With today’s vehicles you’re more likely to see a check engine light before noticing yourself that your car or truck needs an engine repair. Even so it’s still a good idea to take note of any changes in the motor’s sound, performance, or fuel economy. Even with regular maintenance you may encounter the need for repairs, especially as the years and miles add up. Then at some point it’s time for a new vehicle or perhaps a rebuilt or remanufactured engine.
Once you’ve taken away the transmission, electrical and ignition system, brakes, suspension, and cooling system there’s still a lot that can go wrong. Besides the belts, hoses, and other parts you can see there’s a timing belt that synchronizes the camshaft and valves that you can’t see. It’s proper functioning is critical for performance and fuel economy, and a breakage stops your motor entirely. Then there’s the camshaft itself, plus pistons and rings, the cylinder block with seals and gaskets, the cylinder head, exhaust manifold, and so on. And with the latest vehicles, a seemingly unlimited number of sensors.
A small problem can quickly grow into something much bigger, so if that check engine light comes on have your car or truck looked at by an auto repair shop. The same goes for oil leaks and other fluid leaks, strange noises, poor performance, and rough idling. Otherwise you may find yourself needing a replacement engine rather than just repairs. As just one example, since 1990 fuel injectors replaced carburetors. Keeping them clean and adjusted is necessary to maintain peak performance, but neglected problems can eventually destroy your motor.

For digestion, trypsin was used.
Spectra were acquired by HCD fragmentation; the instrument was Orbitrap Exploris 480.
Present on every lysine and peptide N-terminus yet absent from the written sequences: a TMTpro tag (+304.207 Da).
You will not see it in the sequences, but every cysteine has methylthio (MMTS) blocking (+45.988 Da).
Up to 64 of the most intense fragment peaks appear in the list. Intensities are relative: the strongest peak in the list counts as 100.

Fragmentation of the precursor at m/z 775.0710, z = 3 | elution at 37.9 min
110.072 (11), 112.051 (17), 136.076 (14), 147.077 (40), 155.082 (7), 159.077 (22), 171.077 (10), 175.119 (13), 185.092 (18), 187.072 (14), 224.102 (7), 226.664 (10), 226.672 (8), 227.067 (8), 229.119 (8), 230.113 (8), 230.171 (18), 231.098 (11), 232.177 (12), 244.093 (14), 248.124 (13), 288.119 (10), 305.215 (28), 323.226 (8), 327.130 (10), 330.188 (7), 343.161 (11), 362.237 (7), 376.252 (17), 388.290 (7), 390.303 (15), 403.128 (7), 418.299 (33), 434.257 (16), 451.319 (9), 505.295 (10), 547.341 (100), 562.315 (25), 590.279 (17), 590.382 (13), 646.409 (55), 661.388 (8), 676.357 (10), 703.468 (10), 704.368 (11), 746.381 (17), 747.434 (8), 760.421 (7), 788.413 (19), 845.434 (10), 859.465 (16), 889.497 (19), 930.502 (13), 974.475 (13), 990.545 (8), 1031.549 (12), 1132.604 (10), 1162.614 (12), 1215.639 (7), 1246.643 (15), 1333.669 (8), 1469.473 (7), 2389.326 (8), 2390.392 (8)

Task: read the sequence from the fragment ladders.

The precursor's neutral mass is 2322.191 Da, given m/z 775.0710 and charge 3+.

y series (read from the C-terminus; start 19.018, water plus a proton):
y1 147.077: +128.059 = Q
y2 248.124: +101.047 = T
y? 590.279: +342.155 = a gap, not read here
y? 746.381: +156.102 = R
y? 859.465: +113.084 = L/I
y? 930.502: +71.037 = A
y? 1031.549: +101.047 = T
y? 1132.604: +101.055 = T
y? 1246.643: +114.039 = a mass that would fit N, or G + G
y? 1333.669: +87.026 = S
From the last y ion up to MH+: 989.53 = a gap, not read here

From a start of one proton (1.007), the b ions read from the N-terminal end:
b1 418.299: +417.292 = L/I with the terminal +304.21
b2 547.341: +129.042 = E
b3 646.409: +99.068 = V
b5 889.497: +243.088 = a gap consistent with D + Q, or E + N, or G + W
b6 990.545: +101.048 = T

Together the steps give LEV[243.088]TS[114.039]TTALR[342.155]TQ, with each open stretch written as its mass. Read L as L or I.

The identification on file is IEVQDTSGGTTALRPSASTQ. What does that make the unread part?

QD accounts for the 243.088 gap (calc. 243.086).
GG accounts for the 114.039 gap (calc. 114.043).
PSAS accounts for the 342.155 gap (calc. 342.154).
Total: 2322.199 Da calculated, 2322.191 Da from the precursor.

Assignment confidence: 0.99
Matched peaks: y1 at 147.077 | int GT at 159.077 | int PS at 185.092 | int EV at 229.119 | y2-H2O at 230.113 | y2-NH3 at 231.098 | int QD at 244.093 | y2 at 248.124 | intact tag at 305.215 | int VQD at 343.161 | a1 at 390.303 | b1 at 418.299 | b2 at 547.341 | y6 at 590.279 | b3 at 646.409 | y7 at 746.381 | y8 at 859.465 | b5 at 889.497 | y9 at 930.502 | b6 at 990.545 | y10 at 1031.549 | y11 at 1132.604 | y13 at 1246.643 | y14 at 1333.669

Expert diagnosis is the key, so be sure to go to an ASE certified mechanic. Looking up diagnostic codes is one thing, but understanding the underlying cause takes training and experience.
Engine Repair vs Rebuild vs Replace
With a neglected problem, an over stressed motor, or simply high mileage you may be faced with a tough decision between a repair, a remanufactured or rebuilt engine, a new engine replacement, or perhaps a new car or truck.
Among the first deciding factors are the cost of repairs together with the age and general condition of the motor. If you’re facing major repairs and are really happy with your vehicle, or can’t afford a new car, a new or rebuilt engine may be your answer. But don’t forget to consider the vehicle’s book-value.
If your old engine is less than 10 years old the most economical solution may be to have it rebuilt. But if it’s at over 150,000 miles, burning oil, or running poorly, a replacement is a better answer. That’s because the rebuild could be particularly expensive, with re-boring cylinders, oversize replacement pistons, and milling various surfaces together with new rods and cam bearings, a new oil pump, and so on. When that’s the case you’re better off with a new or replacement rebuilt engine that meets or exceeds the original manufacturers (OEM) specifications. That takes only a few days compared to the much longer shop-time for an engine rebuild.
If you’re strapped for cash you might install a used engine from a scrap yard, but of course that’s a risk. So if possible, pay the extra dollars it might take for some sort of guarantee.